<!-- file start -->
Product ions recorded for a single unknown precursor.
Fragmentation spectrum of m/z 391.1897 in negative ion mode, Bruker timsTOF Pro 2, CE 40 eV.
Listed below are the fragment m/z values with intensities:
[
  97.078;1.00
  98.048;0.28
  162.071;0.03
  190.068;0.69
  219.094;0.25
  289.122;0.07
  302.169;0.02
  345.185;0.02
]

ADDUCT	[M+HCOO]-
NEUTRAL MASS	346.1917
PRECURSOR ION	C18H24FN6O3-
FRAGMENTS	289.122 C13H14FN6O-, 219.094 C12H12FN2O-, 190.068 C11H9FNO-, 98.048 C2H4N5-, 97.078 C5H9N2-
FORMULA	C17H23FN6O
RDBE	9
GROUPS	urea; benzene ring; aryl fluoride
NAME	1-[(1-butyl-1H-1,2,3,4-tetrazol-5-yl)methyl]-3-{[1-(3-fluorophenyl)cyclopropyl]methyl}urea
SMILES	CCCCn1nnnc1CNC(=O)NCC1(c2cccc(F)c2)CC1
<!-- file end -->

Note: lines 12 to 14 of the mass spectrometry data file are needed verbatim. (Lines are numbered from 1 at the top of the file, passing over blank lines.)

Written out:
  345.185;0.02
]

ADDUCT	[M+HCOO]-